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Full text of "A story about a real man"

A STORY ABOUT A REAL MAN                                                                    109
tank, the T-34, and before the winter became famous in
the battalion as the "man who knew no limit". Stories
were told and written about him that seemed incredible,
but were true, nevertheless. One night, sent out to recon-
noitre, he dashed at top speed through the German lines,
safely crossed their minefield and, firing his guns and
sowing panic among the enemy, he broke through to a
village that was half surrounded by the Soviet Army and
rejoined his own lines on the other side, causing no little
confusion in the enemy's ranks. On another occasion,
operating with a mobile group behind the German lines, he
dashed out from ambush and charged a German trans-
port column, crushing the horses and waggons under his
treads.
In the winter, at the head of a small tank group, he
attacked the garrison of a fortified village near Rzhev,
where a small enemy operative staff had its headquarters.
On the outskirts of the village, as his tanks were crossing
the defence zone, his own tank was hit by a bottle of
inflammable liquid. Sooty, suffocating flames enveloped
the tank, but the crew remained in action. The tank raced
through the village like a huge torch, firing all its guns,
twisting and turning, and chased and crushed the fleeing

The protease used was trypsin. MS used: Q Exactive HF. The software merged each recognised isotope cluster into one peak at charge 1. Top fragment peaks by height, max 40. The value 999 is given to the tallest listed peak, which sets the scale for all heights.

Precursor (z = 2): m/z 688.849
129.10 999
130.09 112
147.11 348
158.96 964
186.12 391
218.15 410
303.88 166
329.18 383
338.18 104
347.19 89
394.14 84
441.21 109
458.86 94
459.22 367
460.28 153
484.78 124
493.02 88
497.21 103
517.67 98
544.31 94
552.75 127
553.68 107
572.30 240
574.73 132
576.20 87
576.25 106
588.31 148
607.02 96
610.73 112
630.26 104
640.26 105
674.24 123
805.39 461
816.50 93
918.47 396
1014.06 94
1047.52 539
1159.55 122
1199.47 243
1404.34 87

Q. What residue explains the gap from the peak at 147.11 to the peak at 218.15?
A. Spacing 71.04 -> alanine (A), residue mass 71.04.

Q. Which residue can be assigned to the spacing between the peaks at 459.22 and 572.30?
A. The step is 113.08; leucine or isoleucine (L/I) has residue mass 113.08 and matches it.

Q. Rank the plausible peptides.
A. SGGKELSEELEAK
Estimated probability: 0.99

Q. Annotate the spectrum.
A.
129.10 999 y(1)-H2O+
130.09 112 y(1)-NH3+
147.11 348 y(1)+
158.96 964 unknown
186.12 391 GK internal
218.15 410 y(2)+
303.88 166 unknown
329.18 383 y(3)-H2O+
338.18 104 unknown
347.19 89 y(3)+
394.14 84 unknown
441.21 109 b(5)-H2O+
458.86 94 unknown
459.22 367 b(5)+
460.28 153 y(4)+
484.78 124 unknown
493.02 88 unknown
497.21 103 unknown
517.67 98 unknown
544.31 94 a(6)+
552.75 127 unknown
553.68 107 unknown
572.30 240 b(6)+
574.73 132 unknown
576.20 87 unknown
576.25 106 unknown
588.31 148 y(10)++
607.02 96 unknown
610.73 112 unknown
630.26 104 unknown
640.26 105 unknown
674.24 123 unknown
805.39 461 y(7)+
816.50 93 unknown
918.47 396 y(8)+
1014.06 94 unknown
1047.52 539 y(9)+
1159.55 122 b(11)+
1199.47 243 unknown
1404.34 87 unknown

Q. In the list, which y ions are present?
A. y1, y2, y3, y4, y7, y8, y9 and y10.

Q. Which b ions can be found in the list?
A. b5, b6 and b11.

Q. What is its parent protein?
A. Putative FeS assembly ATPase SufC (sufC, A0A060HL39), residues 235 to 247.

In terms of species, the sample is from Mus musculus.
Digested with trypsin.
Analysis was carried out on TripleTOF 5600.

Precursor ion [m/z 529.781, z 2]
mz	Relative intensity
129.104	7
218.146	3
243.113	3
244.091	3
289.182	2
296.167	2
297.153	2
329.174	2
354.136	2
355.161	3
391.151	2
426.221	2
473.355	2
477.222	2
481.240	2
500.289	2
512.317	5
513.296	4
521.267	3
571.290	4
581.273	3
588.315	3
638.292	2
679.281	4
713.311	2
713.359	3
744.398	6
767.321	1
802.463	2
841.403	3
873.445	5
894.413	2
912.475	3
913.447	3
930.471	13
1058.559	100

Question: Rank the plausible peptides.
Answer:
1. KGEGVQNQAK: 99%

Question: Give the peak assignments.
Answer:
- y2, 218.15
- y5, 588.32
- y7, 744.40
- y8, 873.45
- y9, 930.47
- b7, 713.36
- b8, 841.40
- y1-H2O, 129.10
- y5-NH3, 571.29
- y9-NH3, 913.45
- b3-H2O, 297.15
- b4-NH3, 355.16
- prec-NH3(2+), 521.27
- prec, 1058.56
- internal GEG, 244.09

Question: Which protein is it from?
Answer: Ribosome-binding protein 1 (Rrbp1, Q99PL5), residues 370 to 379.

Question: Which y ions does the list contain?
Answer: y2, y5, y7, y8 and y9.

German soldiers. Gvozdev and his crew, which he had
picked from the men who had been in the enemy rear
with him, were aware that they were likely to be blown
up any moment by the explosion of the fuel tank or am-
munition; they were suffocating from the smoke, burnt
themselves against the red-hot armour, their clothing was
already smouldering, but they fought on. A heavy shell
that burst under the treads overturned the tank and,
either by the force of the blast or by the clouds of sand
and snow that it raised, blew the flames out. Gvozdev was
taken out of the tank, suffering from frightful burns. He
had been in the turret next to the dead body of the
gunner, whose place he had taken.
For two months the tankman had been lying between
life and death without hope of recovery, taking no in-
terest in anything, and sometimes not uttering a word for
days.
The world of severely wounded men is usually limited
by the four walls of their hospital ward. Somewhere